1, Mar 2023
How to Take Care of Your Pet Following Surgery

Regarding post-operative care, pets are no different from humans in this regard. There is no “one size fits all” strategy to pet care, but there are some things you can do to make your pet more comfortable. If you know what to do after your pet has surgery, you can help him recover quickly and without complications. Post-operative care for your pet is the topic of today’s blog.

Collect Contact Details

Always keep the contact information for your regular vet and the nearest emergency clinic (or surgeon or whatever specialty you may need on this page) close at hand. Don’t hesitate to call the vet if you have any concerns or questions. There are no dumb questions regarding your pet’s well-being; they are there to help.

Take Note of Discharge Instructions

Please read the discharge directions carefully. A member of staff should ideally take you through them sentence by sentence. Be sure to get your questions answered, take careful notes, and follow your doctor’s orders regarding when to begin taking medications and when to return for follow-up visits and suture removal. If possible, schedule your follow-up visits while you’re still at the clinic or the vet lab.

Care for Bandages

To prevent further injury, bandages and splints must be maintained sanitary. Keep them dry and clean, and get them changed as often as your vet suggests. They should be changed once a week, or more often if there is a problem. The main risk of wearing them for an extended time is developing pressure sores. Putting on a suitable bandage requires both scientific precision and artistic finesse. As such, only a veterinarian or a trained technician should do this procedure.

Each day, splints and bandages should be inspected for any signs of discomfort, swelling, or wetness/dampness, and any problems should be reported. Bandages and splints should be sealed in plastic to prevent moisture damage when your pet is outside.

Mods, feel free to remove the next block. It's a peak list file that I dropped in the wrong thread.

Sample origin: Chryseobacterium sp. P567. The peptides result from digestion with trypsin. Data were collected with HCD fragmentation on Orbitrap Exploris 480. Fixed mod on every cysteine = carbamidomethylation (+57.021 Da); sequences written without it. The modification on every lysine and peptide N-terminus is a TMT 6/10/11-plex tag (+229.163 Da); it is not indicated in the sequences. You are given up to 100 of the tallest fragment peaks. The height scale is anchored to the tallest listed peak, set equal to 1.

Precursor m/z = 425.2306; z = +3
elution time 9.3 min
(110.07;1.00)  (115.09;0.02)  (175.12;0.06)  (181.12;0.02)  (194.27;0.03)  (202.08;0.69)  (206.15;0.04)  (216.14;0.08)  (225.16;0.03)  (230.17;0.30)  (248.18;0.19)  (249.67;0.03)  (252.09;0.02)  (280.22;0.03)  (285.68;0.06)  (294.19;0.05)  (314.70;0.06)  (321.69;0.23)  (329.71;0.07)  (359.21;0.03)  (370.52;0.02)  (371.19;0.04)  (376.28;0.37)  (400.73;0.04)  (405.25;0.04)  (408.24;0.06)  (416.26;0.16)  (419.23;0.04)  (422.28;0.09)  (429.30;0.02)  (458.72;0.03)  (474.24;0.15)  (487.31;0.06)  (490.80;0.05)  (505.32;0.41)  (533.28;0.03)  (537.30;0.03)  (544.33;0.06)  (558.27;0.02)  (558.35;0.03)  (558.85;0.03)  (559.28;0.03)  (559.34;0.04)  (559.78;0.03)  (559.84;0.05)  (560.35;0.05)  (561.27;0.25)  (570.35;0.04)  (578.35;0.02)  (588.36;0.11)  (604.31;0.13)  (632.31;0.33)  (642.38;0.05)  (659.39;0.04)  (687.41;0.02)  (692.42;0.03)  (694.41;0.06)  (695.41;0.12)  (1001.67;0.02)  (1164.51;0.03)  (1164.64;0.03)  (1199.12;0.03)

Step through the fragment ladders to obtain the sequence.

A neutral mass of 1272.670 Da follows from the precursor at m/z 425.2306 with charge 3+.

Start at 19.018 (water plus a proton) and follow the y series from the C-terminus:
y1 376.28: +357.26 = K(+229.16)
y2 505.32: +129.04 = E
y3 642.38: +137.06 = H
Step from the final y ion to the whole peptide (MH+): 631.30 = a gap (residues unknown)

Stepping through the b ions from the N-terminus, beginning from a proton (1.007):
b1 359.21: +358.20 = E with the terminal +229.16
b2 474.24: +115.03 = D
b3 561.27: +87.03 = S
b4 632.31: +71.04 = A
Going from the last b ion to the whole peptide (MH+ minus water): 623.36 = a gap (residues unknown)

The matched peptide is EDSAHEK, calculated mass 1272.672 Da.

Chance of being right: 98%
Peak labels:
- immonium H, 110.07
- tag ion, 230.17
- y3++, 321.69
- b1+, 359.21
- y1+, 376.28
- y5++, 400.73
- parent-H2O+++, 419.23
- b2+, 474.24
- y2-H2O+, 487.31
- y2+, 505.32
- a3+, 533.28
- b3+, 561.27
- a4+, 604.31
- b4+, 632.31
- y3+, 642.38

Provide a Confined Space

It may be required to avoid doing things like jogging, jumping off of furniture (such as beds and sofas), and using the stairs, depending on the nature of the procedure. Always heed your vet’s recommendations, but remember that a cat recovering from eyelid surgery won’t have the same restrictions as a dog recovering from a broken bone.

How do you recommend securing your pet? Crates aren’t great, but if you have to use one (and it has to hold a St. Bernard and a Chihuahua). Cats and small dogs should be kept in an upside-down baby or puppy play cage, while large dogs and cats should be kept in a small, furniture-free area.

If you must keep your pet in a small space, at least ensure they have a soft bed, fresh water, food, and a litter box if they are cats.

Check the Incision

It’s important to inspect it every day for signs of infection, such as redness, swelling, bleeding, or seepage. Keeping the incision clean and dry is essential, as directed by your vet or nurse. Vets typically advise during routine examinations to gently wipe the area with warm tap water and a soft cloth or paper towel. To protect the stitches from being licked or eaten, please do not remove the plastic cone (Elizabethan collar or E-collar) from your pet. Your pet will get used to the cone more quickly if you are strict about keeping it on. And in the meantime, nobody will go crazy.


Your pet should begin to feel better and more energetic in a few days following surgery. However, this will vary by procedure. This is a good place to give your extra pet room to roam. Make sure your pet doesn’t get too excited. Your pet may require physical therapy. Plan to make sure you and your pet can participate in every session. Call your vet immediately if anything happens. In certain cases, getting better can take months. If you can maintain your composure, you should have success. It would be a shame to undo all your hard work by letting your pet resume its routine too soon.